While you can land a very good bargain in an auction at times, you might need to deal with illegal occupants and dues on the property
Many buyers chase properties that banks auction to recover the loan dues from borrowers who fail to repay. Reason: These come at a 10-25 per cent discount to prevailing property prices in the area. While auctioning, the bank that has foreclosed sets a reserve price. This is usually based on the price at which the property was bought and the loan dues. If there’s a house costing Rs 1 crore that’s put on the block, the reserve price can be between Rs 75 and Rs 90 lakh.
The process for most banks is done online in a transparent manner. Banks give an advertisement of such houses in the newspaper and you can get to visit it, with the bank officials.
Buying a foreclosed house, however, comes with its own challenges. Customers eyeing these should tread carefully, as many of these properties are not inspected before they are sold in an auction and the person needs at least 25 per cent of the funds readily available.
To buy a foreclosed property, a buyer needs to be prepared for inherent risks and thoroughly evaluate the deal, prior to signing the documents, since it is different from a resale property.
Without analysing the potential pitfalls and repercussions, buyer might end up with the short end of a stick.
Illegal occupants are buyer’s responsibility
Be aware of whether the property you are signing for is pre-occupied or not. If it is, a successful bidder will be responsible for removing the occupants, who might or might not be the previous owners. Whoever the occupants are, and that includes squatters, you will have to take the pain of evicting them.
There might be some legal disputes attached or any other claim on the property. The financier will not indemnify the buyer from these. More, there might be risk of retaliation by the tenants who have been sued for eviction.
Price you are willing to pay
A buyer must inspect the property beforehand and find its age, the quality of construction, layout, etc. One can also approach real estate agents in the area to know more. Decide on the amount you would be willing to pay before participating in the auction, based on the details gathered.
Many owners of homes that go into foreclosure have been struggling financially for almost a year before they give up, which usually means the house has not received needed repairs or general maintenance for a while. Take such costs into account before deciding the final amount you are willing to pay.
Auctioning of a foreclosed property is based on the price at which was bought and the loan dues. It is the minimum amount the bank will accept as a winning bid during an auction. This amount is decided by the lender, based on the dues of the property owner, which can be far more than it is actually worth.
There are times when the auction does not generate bids. In such cases, a buyer can follow up with the bank and make a post-auction offer to buy the home. The lender needs to dispose the property to recover its dues and might accept your offer.
Keep cash in your pockets
To participate in the auction, banks ask interested parties to deposit earnest money, which can be 5-10 per cent of the reserve price. If the bidder wins the property but fails to pay, he needs to usually forgo the deposit.
Banks also need the winner to pay an additional 15 per cent of the reserve price within two working days. The needs to be paid between within 15-30 days. Before participating, check if you can arrange the required money in the timeline provided.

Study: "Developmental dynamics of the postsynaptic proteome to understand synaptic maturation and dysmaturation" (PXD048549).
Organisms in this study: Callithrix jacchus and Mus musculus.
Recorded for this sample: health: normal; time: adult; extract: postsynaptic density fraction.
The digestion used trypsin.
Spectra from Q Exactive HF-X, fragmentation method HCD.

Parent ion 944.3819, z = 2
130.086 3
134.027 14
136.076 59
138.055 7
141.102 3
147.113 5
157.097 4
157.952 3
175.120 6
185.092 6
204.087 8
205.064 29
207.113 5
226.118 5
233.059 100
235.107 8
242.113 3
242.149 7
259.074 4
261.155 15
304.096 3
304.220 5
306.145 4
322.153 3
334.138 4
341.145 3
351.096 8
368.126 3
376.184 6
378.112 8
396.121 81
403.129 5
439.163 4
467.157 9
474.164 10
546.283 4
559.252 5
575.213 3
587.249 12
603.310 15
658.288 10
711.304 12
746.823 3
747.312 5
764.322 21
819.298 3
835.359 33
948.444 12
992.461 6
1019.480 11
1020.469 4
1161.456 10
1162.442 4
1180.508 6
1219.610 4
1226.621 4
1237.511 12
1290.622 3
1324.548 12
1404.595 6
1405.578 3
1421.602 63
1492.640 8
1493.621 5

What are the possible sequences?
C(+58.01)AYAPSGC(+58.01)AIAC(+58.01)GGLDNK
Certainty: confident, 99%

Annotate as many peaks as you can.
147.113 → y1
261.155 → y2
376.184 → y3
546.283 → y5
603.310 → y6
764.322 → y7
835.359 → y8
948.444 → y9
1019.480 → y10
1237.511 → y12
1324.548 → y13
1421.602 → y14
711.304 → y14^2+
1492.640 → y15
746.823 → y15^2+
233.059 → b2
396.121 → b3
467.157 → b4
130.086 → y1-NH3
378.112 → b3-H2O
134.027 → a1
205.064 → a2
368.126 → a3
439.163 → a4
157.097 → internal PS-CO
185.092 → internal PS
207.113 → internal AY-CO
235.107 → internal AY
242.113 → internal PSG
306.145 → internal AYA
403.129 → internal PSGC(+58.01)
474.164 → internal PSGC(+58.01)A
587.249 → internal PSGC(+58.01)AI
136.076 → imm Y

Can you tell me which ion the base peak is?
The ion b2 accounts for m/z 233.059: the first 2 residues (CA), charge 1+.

Banks don’t provide details
In some cases, banks are unaware of the frauds or pending dues on the property to be auctioned. Do not assume that paperwork will be clear only because it’s a bank’s property. Banks always de-risk themselves by stating the buyer has done the required research and they will not be held liable for any dues or frauds. Hence, before getting involved in such property, it’s advisable to check on these aspects, so that there are no surprises.
In cooperative housing societies, you can approach them to know if there’s pending maintenance dues. They can also tell you about pending property tax. Alternatively, you can approach the municipal office to know the property and water dues. As banks take time to foreclose properties and put these on auction, the electricity provider usually disconnects the supply. So, find the pending electricity bills. You could also involve a lawyer to find if there are any pending disputes.
If you plan to borrow, get a pre-approved loan from a bank and check with it if they will be willing to lend for a foreclosed property. Also ensure the letter will be valid 15-30 days after the auction winner is announced.
Many property buyers are not aware that the income tax (I-T) department has introduced a withholding tax on property sales. According to the law, the buyer of an immovable property worth Rs 50 lakh or more needs to deduct a withholding tax of one per cent of the agreement value and deposit it with the government. The buyer is actually collecting tax from the property owner on behalf of the I-T department.
Banks don’t make profits from such sales. They retain their dues and any incremental money received from the buyer is passed on to the previous owner of the property who had defaulted. Before you bid, clarify with the bank on the taxation. Else, you will need to shell out one per cent of the agreement value from your own pocket.
Buying a foreclosed property can result in cost saving but ensure you take care of the different risks associated with it.
Manavjeet Singh is founder and chief executive officer, Rubique
Photograph: rebecca Cook/Reuters